had dined with them in Petersburg a few days after our arrival.
The former was a Princess Galitzin, and descended, through her mother, from the kings of Georgia, her great-grandfather having been the last who sat upon the throne, from which he was driven by the Russians. His son, Madame Poltoratzky's grandfather, attempted to regain his crown, but was overcome and thrown into prison, where he died, and his grandson, her uncle, enjoys the title of Prince of Georgia, with large estates in Russia, given to the family in lieu of their lost dominions.
The house is large and handsome, though it might be better arranged in the interior, and the garden upon which it looks is extensive and prettily laid out, with a piece of water running through it. Here we spent two days much as they might have been spent in a large English country house, except that we dined at four instead of half-past six, and supped at eleven. The whole establishment is on a very handsome footing, with all appliances for making a visit in the house agreeable. Nothing could exceed the kindness of our reception; we repeated our visit the following week, and before we came away, promised our host and hostess when we leave Krasnoe, which will be in about a fortnight, to spend some time with them at Yaroslav, of which province the general is military governor.
On the 23d we went to visit another uncle, about sixty miles hence, at a place called Velmogie. We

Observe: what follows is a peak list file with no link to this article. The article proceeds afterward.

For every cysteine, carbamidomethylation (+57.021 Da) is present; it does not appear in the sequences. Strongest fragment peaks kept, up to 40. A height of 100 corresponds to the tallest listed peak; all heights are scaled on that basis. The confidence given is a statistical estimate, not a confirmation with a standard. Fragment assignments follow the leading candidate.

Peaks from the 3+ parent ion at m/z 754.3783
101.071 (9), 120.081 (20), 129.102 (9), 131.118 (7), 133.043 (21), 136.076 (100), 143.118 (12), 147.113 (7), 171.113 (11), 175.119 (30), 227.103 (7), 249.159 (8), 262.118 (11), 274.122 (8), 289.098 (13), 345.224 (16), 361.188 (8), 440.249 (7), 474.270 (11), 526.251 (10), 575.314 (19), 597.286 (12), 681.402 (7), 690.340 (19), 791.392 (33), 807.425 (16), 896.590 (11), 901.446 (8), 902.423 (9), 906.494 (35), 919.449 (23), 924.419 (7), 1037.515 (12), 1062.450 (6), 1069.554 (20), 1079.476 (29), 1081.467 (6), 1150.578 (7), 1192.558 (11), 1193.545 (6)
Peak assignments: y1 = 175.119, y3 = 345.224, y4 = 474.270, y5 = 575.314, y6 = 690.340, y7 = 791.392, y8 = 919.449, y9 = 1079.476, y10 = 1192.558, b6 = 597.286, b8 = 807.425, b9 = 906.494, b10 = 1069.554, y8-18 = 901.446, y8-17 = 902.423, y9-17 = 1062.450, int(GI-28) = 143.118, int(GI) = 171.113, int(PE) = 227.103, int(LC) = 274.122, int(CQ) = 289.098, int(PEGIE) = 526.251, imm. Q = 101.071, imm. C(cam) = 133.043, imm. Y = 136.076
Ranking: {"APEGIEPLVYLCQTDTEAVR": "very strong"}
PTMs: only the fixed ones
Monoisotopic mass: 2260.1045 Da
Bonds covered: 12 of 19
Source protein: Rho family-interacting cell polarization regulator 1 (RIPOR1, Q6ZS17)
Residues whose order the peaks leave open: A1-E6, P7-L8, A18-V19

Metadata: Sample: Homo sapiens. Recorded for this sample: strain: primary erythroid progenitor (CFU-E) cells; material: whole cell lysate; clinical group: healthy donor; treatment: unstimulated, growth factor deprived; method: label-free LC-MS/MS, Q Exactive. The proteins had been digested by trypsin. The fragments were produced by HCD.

travelled all the way with the same horses. The road was exceedingly bad, and when we reached our journey's end, we found we had, from ignorance, made a detour of seven or eight miles. That we had done so was not wonderful, as villages were few and far between, and our road was, in some places, a mere turf track through brushwood. At one spot, where we had to cross a small river, we found the bridge out of repair, no parapets, and only a road over it just wide enough for the wheels to pass, and any thing but smooth or safe. Russian coachmen, however, manage to drive heavy carriages through roads and over places which we in England should consider impracticable for wheels, and we met with no disasters. We, of course, were obliged to bait the horses, and we stopped for this purpose at a village about half-way, for there was no town on the road. In default of an inn we put our horses in the priest's stable, and bought from him hay and corn: luncheon, which we had brought with us, we ate in the carriage, since we could not well take meat into a priest's house during a fast.